Solar Cell Companies Aim to Cut Costs by Cutting it Thin
December 17, 2003
When it comes to solar cells, thin is in, at least for those made from crystalline silicon. The material cost of crystalline silicon is the most expensive part of these solar cells, and a thinner cell uses less material and is, therefore, cheaper. The trick is to find a way to cut paper-thin slivers of silicon without wasting too much time, energy, or material. And about a year ago, Australia's Origin Energy claimed to have accomplished that trick; last week, Origin took a crucial step forward with that process when it announced it is building a $20 million plant to produce solar modules using its ultra-thin "Sliver" solar cells. Construction of the plant is now underway in Adelaide, South Australia, and Origin expects the modules to be commercially available in January 2004. The company claims the plant will start production with the capability to produce 5 megawatts of solar modules per year, but can be expanded in the future to as much as 25 megawatts per year. According to Origin, its solar cells are less than 70 microns thick and convert 19.5 percent of the solar energy that hits them into electricity. See the Origin Energy press release.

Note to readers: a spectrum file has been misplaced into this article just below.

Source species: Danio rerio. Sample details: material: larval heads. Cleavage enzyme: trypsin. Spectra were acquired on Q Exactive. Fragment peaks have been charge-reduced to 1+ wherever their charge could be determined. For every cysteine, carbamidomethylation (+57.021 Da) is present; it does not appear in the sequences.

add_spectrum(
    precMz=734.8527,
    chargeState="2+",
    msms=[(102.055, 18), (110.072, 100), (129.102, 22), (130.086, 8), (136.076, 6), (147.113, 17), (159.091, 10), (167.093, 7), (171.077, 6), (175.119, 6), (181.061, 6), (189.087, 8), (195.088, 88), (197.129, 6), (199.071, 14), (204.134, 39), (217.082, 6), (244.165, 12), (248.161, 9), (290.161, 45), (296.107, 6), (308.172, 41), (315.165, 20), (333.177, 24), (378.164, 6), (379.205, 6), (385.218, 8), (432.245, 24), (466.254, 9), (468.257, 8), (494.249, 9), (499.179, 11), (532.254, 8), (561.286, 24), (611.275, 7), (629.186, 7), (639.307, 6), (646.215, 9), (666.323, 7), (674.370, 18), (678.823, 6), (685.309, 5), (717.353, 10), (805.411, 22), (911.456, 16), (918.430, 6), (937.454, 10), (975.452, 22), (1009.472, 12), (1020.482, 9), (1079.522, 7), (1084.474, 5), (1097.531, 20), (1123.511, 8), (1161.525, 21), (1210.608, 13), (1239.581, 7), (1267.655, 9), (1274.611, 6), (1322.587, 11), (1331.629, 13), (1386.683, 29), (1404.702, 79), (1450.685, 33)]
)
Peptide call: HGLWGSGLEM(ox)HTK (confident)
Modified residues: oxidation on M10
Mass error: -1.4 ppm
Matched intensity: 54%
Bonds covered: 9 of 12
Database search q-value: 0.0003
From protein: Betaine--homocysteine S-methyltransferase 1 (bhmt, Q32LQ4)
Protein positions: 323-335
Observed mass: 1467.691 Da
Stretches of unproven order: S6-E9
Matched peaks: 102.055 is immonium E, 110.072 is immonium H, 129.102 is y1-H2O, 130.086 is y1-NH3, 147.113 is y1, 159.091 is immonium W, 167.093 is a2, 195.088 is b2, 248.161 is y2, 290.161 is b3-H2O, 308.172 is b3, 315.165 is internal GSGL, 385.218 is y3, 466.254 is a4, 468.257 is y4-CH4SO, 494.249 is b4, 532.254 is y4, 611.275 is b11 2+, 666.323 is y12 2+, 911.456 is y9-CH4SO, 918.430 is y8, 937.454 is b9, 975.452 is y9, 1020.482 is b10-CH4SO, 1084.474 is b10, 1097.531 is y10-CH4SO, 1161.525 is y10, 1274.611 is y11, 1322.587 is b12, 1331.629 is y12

Researchers at the Fraunhofer Institute for Solar Energy Systems (ISE) in Germany appear to be nipping at the heels of their Australian counterparts. The Fraunhofer ISE researchers claim to have produced a crystalline-silicon solar cell that is only 37 microns thick—nearly half the thickness of the Origin Energy cells—and achieves a slightly better solar energy conversion efficiency: 20.2 percent. They have also developed an inexpensive process to attach electrical connections to the cells. However, unlike their Australian competition, the German researchers say that considerable research will be needed before they can economically manufacture the extremely thin silicon wafers. See the Fraunhofer ISE press release.
While some companies are developing paper-thin solar cells, others are achieving success by trimming the silicon a little, rather than a lot. In August, Japan's MSK Corporation opened the world's largest solar module production plant, capable of producing enough modules each year to generate 100 megawatts of electricity. The facility can handle crystalline silicon solar cells that are only 200 microns thick, about two-thirds the thickness of typical crystalline silicon cells. See the MSK Corporation press release.